message authentication efforts using various means; adding a "results
   header" to the message is one such mechanism [RFC5451].  For example,
   consider the cases where:

   o  The application relying on DKIM signature verification is not
      capable of performing the verification.

   o  The message can be modified after the signature verification is
      performed.

   o  The signature key cannot be available by the time that the message
      is read.

   In such cases, it is important that the communication link between
   the signature verifier and the relying application be sufficiently
   secure to prevent insertion of a message that carries a bogus results
   header.

   An intermediary that generates results headers need to ensure that
   relying applications are able to distinguish valid results headers
   issued by the intermediary from those introduced by an attacker.  For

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   example, this can be accomplished by signing the results header.  At
   a minimum, results headers on incoming messages need to be removed if
   they purport to have been issued by the intermediary but cannot be
   verified as authentic.

   Further discussion on trusting the results as relayed from a verifier
   to something downstream can be found in [RFC5451].

6.  Taxonomy of Signatures

   As described in Section 2.1, a DKIM signature tells the signature
   verifier that the owner of a particular domain name accepts some
   responsibility for the message.  It does not, in and of itself,
   provide any information about the trustworthiness or behavior of that
   identity.  What it does provide is a verified identity to which such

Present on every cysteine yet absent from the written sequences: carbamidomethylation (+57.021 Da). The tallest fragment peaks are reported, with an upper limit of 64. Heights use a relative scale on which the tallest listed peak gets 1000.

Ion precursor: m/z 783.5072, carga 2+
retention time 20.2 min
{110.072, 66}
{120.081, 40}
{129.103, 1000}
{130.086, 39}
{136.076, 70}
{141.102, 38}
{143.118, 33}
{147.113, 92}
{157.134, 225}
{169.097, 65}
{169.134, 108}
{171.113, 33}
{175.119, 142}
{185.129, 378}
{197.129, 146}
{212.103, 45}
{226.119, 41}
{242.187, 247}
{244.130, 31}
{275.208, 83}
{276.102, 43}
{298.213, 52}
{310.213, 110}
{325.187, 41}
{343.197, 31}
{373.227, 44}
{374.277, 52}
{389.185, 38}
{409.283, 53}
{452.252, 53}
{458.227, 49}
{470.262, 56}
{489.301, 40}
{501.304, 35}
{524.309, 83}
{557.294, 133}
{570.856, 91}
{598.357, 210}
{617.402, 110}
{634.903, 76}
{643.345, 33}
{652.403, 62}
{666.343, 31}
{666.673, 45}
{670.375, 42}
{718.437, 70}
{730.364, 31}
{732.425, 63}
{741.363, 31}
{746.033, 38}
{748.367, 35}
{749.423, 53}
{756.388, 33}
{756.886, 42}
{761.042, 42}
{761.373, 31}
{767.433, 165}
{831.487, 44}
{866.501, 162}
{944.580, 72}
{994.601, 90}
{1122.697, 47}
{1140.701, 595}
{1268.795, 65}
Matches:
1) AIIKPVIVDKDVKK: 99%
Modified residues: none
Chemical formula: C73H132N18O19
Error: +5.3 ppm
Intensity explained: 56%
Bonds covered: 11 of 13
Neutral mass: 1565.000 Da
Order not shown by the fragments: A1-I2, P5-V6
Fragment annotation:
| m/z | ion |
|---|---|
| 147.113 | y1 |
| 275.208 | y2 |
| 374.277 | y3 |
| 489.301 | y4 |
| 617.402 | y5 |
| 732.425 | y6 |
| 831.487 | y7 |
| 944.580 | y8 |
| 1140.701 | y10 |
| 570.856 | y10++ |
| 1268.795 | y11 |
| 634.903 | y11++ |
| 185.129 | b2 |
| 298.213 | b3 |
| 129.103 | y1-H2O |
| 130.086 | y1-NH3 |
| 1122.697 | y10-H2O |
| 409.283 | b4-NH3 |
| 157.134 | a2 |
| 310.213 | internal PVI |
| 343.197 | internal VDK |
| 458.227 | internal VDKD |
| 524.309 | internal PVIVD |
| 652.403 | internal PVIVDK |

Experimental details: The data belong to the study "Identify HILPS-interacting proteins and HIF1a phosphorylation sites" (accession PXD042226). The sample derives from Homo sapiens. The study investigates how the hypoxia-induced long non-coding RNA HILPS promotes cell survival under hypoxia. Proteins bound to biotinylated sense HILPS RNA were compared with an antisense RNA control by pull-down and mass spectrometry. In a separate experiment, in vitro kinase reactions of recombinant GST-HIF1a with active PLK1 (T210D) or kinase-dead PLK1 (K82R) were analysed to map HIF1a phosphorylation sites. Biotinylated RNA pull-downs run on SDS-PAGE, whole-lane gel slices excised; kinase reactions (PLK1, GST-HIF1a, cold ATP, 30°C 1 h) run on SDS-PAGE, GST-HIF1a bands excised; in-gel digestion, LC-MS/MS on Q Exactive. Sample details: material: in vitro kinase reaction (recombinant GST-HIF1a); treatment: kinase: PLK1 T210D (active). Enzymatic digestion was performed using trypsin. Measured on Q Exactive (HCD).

behavioral information can be associated, so that those who collect
   and use such information can be assured that it truly pertains to the
   identity in question.

   This section lays out a taxonomy of some of the different identities,
   or combinations of identities, that might usefully be represented by
   a DKIM signature.

6.1.  Single Domain Signature

   Perhaps the simplest case is when an organization signs its own
   outbound email using its own domain in the SDID [RFC5672] of the
   signature.  For example, Company A would sign the outbound mail from
   its employees with d=companyA.example.

   In the most straightforward configuration, the addresses in the
   RFC5322.From field would also be in the companyA.example domain, but
   that direct correlation is not required.

   A special case of the single domain signature is an author signature
   as defined by the Author Domain Signing Practices specification
   [RFC5617].  Author signatures are signatures from an author's
   organization that have an SDID value that matches that of an
   RFC5322.From address of the signed message.

   Although an author signature might, in some cases, be proof against
   spoofing the domain name of the RFC5322.From address, it is important
   to note that the DKIM and ADSP validation apply only to the exact
   address string and not to look-alike addresses or to the human-
   friendly "display-name" or names and addresses used within the body
   of the message.  That is, it only protects against the misuse of a
   precise address string within the RFC5322.From field and nothing
   else.  For example, a message from bob@domain.example with a valid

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   signature where d=d0main.example would fail an ADSP check because the
   signature domain, however similar, is distinct; however, a message
   from bob@d0main.example with a valid signature where d=d0main.example
   would pass an ADSP check, even though to a human it might be obvious
   that d0main.example is likely a malicious attempt to spoof the domain
   domain.example.  This example highlights that ADSP, like DKIM, is
   only able to validate a signing identifier: it still requires some
   external process to attach a meaningful reputation to that
   identifier.

6.2.  Parent Domain Signature